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Binding poor children by the Acre: The Origins and Economic Logic of Compulsory Apprenticeship Schemes in Southwest England c. 1670-1750

Recorded on 8 May 2024

Speaker: James Fisher (University of Exeter)

This paper explores a distinctive but overlooked system for organising child and youth labour in eighteenth-century rural England, based on the 1601 Poor Law that empowered parish officers to bind poor children as 'apprentices'. In their 1927 history of the old poor law, the Webbs distinguished three types of parish apprenticeship in the early nineteenth century: bindings to individual masters, batch bindings to factories, and compulsory allotment among ratepayers. The third type is the focus of this study. It was perceived by assistant poor law commissioners as analogous to the labour rate system for adults and therefore criticised for being an ‘undue interference with the market of free labour’. Despite this strong association with the notorious Speenhamland-era policies, a century of historiography has offered no account of this peculiar system.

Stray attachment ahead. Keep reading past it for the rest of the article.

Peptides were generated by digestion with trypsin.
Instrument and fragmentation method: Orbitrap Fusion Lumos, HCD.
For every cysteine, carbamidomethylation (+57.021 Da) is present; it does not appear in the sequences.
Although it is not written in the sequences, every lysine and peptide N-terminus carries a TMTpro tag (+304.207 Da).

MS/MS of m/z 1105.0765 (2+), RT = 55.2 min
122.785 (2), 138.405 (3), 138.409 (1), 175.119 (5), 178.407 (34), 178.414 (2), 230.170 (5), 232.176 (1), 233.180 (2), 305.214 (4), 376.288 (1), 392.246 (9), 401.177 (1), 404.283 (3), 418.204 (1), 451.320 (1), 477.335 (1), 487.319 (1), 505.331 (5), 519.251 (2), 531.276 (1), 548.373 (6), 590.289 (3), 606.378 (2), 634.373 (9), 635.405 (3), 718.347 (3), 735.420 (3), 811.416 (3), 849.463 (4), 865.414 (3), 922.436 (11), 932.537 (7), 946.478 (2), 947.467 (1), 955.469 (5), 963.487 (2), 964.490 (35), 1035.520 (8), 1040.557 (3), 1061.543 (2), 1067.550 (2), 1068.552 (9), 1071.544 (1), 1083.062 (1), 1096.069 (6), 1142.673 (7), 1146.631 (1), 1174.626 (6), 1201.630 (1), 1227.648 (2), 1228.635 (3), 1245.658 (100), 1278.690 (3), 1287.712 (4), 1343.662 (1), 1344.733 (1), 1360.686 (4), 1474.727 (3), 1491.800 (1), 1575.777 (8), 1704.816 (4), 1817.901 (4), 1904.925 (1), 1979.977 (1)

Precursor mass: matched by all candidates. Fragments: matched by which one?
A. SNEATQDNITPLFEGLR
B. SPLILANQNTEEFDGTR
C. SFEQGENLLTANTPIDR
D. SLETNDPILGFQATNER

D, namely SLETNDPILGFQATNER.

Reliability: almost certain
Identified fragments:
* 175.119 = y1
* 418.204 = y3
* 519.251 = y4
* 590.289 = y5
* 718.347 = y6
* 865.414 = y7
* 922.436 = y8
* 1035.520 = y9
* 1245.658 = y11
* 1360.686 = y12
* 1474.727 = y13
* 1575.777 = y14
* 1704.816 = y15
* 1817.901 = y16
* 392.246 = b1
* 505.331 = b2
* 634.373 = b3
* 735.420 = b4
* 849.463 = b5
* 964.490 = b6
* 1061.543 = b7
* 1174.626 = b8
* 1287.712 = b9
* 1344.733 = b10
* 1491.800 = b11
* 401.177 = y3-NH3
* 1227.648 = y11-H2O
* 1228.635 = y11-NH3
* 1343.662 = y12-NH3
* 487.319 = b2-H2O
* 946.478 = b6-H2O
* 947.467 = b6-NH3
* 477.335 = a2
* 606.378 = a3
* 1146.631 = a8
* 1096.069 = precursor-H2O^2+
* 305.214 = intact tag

This paper presents the first systematic study of parish apprenticeship schemes, focused on their early origins in rural parishes through a survey of southwest England c. 1670-1750, setting out their chronology, geography, economic logic and governance structures. Firstly, it explains how from the late seventeenth century parishes increasingly used their powers to compel ratepayers (affirmed in 1697) to take apprentices and developed centralised rotation schemes, binding children as indentured farm servants to each landholder in turn. Secondly, it shows how such schemes were overwhelmingly developed in the wood-pasture regions of western and northern England, and considers the contrasting strategies for managing the labour supply elsewhere in England. Thirdly, it examines the specific parish policies for regulating the distribution of children to landholders, including calculations for the optimum apprentice-to-acreage ratio. Fourthly, it uses the parish of Awliscombe in Devon – which bound one quarter of local children, both girls and boys – as a case study, demonstrating how the leading farmers were able to control both poor relief and the labour supply through their multiple roles as policy-makers, administrators and masters. Overall, it attempts to situate compulsory apprenticeship schemes within the wider histories of the poor laws and the labour market, and considers how such unfree labour systems might be reconciled with narratives about the supposed expansion of 'free' wage labour in the same period.

IHR Seminar Series: British History in the Long 18th Century